Ischemia/Reperfusion Injury of Human Endothelium: Role of Glucose and Statins


Principal Investigator: THOMAS JAY EBERT
Abstract: DESCRIPTION (provided by applicant): Abstract Title of grant: Ischemia/Reperfusion Injury of Human Endothelium: Role of Glucose and Statins Ischemia-reperfusion (I/R) injury to vital organs and tissue can occur in a variety of clinical situations and contributes to adverse outcomes. A newer concept of "multi-organ" protection from I/R injury by volatile anesthetics might be explained by an effect of the volatile anesthetics on vascular endothelium. Anesthetic preconditioning (APC), i.e., a brief exposure to a volatile anesthetic before a harmful ischemic event, can substantially reduce the resulting endothelial injury. In animal models, hyperglycemia blocks the protection from I/R injury afforded by volatile anesthetics, and statins restore the protection and may independently protect endothelium from I/R injury. These interactions will be studied in humans. In addition, the involvement of reactive oxygen species (ROS) and the nitric oxide pathway in the harmful effects of hyperglycemia and the beneficial effects of statins will be explored. The following four hypotheses will be examined: 1) hyperglycemia blocks APC of human endothelium from I/R injury in a dose and time dependent manner;2) reactive oxygen species (ROS) are involved in the inhibition of APC by hyperglycemia;3) statins, or 3-hydroxy-3-methyl-glutaryl- coenzyme A reductase inhibitors, that are used routinely to lower blood cholesterol levels, modulate I/R injury in a dose related manner;and 4) statins reduce hyperglycemia inhibition of APC, and the nitric oxide pathway is integral to the effect in human endothelium. A standard model to evaluate forearm endothelial function will be used. Acetylcholine (ACH) will be infused into the brachial artery to provoke synthesis and release of endothelial nitric oxide (NO), and the ensuing increases in forearm blood flow (FBF) will be measured with venous occlusion plethysmography. ACH infusions will occur before and after temporary forearm endothelial I/R injury, or "stunning," with a 20-min arrest of the forearm circulation. Additional effects of I/R injury, APC, hyperglycemia and statins will be determined by evaluating vascular inflammatory responses (neutrophil activation) and cytokine generation before and after I/R injury. Several studies will involve varying the forearm blood glucose concentration for brief (30 min) to longer (2 hours) periods prior to APC and I/R injury. The ROS scavenger vitamin C will be used to evaluate the role of ROS in adverse effects of hyperglycemia. In additional studies, the modulatory role of simvastatin on I/R injury and on APC during hyperglycemia will be examined. The role of nitric oxide in the statin effect will be determined by employing L-NMMA (NG-monomethyl L-arginine), an inhibitor of the NO synthase pathway. APC has become an area of intense research interest because of its ability to protect tissue and organs from ischemia-reperfusion injury. The endothelium plays a key role in I/R injury. This research will examine, in vivo, several important modifiers of APC in human endothelium: hyperglycemia and statins. Thus, the proposed studies will advance our understanding of mechanisms of I/R injury in humans and explore important modifiers of APC protection from I/R injury. PUBLIC HEALTH RELEVANCE: Project Narrative Anesthetic gases are known to protect blood vessels and organs such as the heart, from injury during periods of low oxygen stress. Diabetes is a common disease in the VA and general population and has major problems related to its effect on blood vessel function. Diabetes worsens tissue and organ damage following periods of no or low blood flow and the return of the blood flow, such as might occur during strokes or heart surgeries. High blood sugar may be the means for undesirable tissue injury by way of an effect on the inner lining of blood vessels. Anesthetic gases can modify the risk for injury of blood vessels in diabetic patients. In addition, some medications (statins), now in widespread use to lower cholesterol levels have several other effects that oppose the harmful effects of high blood sugar. These studies will carefully describe the effects of glucose and statins on the function of the lining of blood vessels in humans. This new knowledge might lessen unwanted side effects related to diabetes.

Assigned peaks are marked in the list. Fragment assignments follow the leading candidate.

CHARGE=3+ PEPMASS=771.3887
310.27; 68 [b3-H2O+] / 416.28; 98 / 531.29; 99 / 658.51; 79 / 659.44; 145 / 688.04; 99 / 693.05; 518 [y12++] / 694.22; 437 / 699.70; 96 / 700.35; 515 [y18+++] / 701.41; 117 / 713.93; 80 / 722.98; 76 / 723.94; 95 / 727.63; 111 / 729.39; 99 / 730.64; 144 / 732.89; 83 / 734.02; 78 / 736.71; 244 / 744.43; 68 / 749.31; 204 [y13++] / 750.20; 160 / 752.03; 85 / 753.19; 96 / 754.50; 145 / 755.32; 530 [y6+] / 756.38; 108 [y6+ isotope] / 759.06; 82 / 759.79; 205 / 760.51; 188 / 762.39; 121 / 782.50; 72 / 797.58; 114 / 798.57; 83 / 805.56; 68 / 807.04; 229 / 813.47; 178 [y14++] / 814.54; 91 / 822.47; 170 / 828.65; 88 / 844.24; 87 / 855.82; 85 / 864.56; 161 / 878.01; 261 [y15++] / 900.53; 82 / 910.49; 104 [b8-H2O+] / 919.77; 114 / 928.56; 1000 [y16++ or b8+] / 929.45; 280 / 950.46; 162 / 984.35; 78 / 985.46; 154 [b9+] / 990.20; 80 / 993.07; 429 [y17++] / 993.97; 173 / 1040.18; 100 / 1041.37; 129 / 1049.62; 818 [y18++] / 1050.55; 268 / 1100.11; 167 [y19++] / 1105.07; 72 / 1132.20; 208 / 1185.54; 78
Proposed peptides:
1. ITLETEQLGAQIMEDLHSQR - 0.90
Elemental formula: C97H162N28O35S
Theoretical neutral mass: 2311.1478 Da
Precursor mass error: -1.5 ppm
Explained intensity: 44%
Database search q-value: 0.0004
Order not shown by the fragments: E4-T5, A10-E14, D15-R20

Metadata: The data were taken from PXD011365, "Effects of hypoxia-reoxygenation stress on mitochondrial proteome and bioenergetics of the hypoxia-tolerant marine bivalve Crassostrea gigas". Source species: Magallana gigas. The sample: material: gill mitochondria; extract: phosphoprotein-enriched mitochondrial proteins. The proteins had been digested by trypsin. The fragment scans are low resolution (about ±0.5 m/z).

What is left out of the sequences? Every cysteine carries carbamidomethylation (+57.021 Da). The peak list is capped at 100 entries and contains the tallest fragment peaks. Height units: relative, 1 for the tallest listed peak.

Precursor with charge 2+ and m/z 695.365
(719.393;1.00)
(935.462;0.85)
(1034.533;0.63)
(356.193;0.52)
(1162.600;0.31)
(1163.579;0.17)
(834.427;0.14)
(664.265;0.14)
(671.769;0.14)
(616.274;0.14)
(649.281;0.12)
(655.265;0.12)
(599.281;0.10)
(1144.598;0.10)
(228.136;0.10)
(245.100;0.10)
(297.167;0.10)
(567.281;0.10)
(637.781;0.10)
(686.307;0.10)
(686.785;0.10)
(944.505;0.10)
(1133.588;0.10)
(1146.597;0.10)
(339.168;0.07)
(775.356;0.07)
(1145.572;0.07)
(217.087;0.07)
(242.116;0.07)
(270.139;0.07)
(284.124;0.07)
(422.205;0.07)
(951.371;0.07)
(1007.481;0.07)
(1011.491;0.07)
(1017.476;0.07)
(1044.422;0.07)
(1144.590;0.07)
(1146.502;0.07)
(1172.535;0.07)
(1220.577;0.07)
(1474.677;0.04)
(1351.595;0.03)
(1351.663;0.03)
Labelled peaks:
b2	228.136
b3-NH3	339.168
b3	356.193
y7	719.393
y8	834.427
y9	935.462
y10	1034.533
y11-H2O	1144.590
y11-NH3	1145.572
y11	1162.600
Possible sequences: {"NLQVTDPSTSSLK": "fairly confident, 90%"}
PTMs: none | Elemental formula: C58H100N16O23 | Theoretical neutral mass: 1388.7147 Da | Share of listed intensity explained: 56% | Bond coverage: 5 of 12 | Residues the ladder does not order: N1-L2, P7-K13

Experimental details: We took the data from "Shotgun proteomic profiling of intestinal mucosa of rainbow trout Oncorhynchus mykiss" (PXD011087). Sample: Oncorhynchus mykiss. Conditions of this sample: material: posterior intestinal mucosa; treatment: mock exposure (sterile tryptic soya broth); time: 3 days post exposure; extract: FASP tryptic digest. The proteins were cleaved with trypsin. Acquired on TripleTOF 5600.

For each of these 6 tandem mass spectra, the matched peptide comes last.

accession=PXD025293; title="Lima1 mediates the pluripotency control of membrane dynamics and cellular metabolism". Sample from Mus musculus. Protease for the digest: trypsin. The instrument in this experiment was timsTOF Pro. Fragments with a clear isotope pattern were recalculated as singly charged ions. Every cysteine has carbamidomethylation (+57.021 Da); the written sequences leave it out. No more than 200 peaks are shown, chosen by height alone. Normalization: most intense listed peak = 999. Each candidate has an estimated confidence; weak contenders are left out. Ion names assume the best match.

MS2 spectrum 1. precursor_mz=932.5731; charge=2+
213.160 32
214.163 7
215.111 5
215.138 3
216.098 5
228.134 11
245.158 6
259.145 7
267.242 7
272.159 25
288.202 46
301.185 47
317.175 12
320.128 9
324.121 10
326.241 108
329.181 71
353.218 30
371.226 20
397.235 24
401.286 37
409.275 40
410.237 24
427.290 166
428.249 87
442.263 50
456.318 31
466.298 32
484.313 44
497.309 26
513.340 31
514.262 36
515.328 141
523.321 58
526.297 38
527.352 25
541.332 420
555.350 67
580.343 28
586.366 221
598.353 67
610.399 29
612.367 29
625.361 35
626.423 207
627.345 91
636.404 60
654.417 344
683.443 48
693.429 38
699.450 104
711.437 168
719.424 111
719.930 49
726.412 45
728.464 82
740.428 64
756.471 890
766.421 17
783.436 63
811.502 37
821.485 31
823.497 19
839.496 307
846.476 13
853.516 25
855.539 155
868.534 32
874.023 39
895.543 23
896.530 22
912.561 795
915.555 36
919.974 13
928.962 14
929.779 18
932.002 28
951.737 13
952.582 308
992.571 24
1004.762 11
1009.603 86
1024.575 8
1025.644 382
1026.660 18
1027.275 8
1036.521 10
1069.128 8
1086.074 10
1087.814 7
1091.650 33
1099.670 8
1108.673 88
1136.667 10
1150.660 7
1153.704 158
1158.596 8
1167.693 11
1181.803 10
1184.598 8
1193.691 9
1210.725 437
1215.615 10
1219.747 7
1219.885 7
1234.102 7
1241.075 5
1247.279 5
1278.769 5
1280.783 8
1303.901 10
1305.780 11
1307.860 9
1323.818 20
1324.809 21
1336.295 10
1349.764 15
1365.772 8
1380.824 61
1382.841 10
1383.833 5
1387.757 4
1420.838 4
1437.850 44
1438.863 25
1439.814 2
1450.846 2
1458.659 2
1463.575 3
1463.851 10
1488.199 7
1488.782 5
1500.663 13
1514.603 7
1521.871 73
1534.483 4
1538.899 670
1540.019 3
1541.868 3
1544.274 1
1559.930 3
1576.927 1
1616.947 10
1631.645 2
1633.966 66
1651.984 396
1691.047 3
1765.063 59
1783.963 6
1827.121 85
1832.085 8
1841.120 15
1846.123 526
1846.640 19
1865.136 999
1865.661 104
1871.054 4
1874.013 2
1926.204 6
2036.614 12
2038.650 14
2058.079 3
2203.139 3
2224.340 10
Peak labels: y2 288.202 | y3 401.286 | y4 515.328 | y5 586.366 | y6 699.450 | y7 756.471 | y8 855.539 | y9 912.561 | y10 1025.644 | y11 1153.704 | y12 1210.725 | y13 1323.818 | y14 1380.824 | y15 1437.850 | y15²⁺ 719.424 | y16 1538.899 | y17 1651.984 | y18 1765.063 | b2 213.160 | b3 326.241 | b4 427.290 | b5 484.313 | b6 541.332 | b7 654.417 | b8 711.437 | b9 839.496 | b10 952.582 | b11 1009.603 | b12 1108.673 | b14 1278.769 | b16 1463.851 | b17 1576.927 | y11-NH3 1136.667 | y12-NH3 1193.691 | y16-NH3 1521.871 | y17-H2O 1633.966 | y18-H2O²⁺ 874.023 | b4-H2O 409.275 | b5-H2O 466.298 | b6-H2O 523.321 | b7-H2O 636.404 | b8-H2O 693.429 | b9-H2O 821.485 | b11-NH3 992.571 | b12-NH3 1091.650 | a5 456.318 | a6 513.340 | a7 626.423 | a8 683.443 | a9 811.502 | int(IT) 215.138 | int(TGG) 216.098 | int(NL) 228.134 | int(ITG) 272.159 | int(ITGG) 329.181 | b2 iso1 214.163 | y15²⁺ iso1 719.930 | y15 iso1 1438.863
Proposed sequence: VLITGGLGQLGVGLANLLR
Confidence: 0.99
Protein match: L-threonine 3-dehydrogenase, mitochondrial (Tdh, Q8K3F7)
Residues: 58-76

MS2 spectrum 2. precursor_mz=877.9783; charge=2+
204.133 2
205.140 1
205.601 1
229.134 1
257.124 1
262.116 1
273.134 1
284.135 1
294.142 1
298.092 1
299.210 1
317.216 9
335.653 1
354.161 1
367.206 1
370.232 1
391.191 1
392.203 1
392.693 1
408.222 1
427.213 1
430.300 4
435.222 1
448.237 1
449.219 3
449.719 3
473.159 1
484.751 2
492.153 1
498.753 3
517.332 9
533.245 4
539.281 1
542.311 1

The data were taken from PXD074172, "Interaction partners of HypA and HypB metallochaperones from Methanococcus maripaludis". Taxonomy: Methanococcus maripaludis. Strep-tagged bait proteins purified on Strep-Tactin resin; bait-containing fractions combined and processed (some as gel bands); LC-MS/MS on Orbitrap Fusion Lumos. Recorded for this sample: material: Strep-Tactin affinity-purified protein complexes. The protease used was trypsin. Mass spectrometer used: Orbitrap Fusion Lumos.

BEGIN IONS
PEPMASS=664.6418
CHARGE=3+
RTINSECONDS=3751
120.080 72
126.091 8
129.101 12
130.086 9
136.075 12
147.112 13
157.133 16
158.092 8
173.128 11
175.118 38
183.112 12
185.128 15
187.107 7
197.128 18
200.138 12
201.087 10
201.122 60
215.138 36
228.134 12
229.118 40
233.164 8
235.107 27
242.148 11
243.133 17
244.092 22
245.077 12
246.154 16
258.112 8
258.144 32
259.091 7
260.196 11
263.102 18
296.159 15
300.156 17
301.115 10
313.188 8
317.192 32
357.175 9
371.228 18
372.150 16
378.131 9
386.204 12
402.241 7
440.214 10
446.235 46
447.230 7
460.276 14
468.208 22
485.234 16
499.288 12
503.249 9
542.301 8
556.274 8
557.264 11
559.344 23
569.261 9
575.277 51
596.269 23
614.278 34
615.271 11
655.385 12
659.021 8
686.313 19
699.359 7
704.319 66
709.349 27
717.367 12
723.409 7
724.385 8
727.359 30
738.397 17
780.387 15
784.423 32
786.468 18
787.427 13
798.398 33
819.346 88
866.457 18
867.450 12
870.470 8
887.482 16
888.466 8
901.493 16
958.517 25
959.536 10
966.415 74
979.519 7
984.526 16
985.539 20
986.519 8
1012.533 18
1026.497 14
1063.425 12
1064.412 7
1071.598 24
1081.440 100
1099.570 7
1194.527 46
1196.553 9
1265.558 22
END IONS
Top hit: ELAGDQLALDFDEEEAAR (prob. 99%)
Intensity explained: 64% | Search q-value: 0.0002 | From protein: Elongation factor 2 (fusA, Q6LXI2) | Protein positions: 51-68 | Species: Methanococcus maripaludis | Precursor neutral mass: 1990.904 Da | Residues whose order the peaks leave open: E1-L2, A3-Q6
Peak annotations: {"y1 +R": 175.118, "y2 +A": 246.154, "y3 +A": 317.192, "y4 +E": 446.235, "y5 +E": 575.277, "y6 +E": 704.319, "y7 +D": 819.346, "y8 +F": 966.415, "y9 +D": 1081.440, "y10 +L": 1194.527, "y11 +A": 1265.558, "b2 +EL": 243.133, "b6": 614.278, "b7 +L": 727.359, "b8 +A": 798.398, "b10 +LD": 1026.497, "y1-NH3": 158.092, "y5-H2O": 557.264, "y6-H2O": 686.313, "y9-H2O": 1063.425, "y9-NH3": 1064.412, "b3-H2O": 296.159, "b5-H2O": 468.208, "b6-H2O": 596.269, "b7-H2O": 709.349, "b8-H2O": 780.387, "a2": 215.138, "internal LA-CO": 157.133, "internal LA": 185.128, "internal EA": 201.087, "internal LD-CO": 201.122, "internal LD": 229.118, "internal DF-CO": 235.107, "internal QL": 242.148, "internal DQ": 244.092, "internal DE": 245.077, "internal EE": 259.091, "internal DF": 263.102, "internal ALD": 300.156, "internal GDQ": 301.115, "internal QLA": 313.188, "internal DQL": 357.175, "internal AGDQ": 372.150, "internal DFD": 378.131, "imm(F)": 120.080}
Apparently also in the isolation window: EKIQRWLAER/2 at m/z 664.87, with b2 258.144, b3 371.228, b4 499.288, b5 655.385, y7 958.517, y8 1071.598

Funding Period: 2009-10-01 - 2013-09-30
more information: NIH RePORT